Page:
- FY19 fiscal deficit pegged at 3.4 percent of GDP; current account deficit at 2.5 percent of GDP
- FY20 gilt repayment pegged at Rs 2.36 lakh crore
-Railway capital expenditure raised to Rs 64,586 crore in FY20 from Rs 53,060 crore in FY19
-Defence budget for FY20 raised to Rs 3 lakh crore
Taxation - Tax benefit of Rs 18,500 crore given to three crore middle-class tax payers
- Full tax rebate for income up to Rs 5 lakh per annum
-Income tax rebate for income up to Rs 6.5 lakh (Rs 5 lakh + Rs 1.5 lakh under 80C of the Income Tax Act)
- Standard deduction for salaried persons raised to Rs 50,000 from Rs 40,000
-Tax-free Gratuity limit increased from Rs 10 lakh to Rs 30 lakh
- TDS limit on bank and post-office savings hiked from Rs 10,000 to Rs 40,000
-TDS threshold on rental income raised from Rs 1.8 lakh to Rs 2.4 l lakh
- No tax on notional rent on second self-occupied house
- Benefit of rollover of capital tax gains under Section 54 to be increased from investment in one residential house to two, for capital gains up to 2 crore rupees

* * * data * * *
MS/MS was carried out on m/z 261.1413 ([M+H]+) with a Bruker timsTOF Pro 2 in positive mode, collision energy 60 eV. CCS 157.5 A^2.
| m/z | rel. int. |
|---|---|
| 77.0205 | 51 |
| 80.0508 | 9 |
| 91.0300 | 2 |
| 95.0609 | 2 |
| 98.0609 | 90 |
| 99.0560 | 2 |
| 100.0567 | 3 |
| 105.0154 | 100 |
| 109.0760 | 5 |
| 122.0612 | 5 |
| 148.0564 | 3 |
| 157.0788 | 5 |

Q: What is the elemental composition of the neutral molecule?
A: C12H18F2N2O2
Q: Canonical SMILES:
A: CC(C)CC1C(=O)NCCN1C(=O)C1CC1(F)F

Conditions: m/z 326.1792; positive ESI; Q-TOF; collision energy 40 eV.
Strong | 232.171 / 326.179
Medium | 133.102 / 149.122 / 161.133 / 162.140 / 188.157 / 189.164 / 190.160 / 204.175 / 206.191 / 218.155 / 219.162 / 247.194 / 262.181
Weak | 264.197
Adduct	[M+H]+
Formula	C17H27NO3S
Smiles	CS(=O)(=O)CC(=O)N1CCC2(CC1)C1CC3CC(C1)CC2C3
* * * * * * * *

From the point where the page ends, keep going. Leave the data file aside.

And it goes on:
-Vision to create a tech enabled taxpayer friendly tax department
-Benefits under Sec 80(i)BA being extended for one more year for all housing projects approved till end of 2019-2020
-Businesses with less than Rs. 5 crore annual turnover, comprising over 90% of GST payers, will be allowed to file quarterly returns
Agricultural sector -Farmers with less than two hectares to be offered Rs 6,000 per year as direct transfer. Around 12 crore farmers to benefit from the scheme. This scheme will cost the government around Rs 75,000 crore (around 0.36% of the GDP (2019-20 Budget estimate).
-To provide Rs 750 crore in FY19 to support animal husbandry and fishing
-Farmers struck by natural calamities will now receive 2-5 percent interest subvention under insurance scheme
- Two percent interest subsidy to be given to farmers involved in animal husbandry activities via kisaan credit card scheme. An additional three percent subsidy will be paid on timely payment of loans
-Decision taken to increase MSP (minimum support price) by 1.5 times the production cost for all 22 crops
Micro, Medium and Small Enterprises (MSMEs) -2% interest rebate for MSMEs registered under GST for loans up to INR 1 crore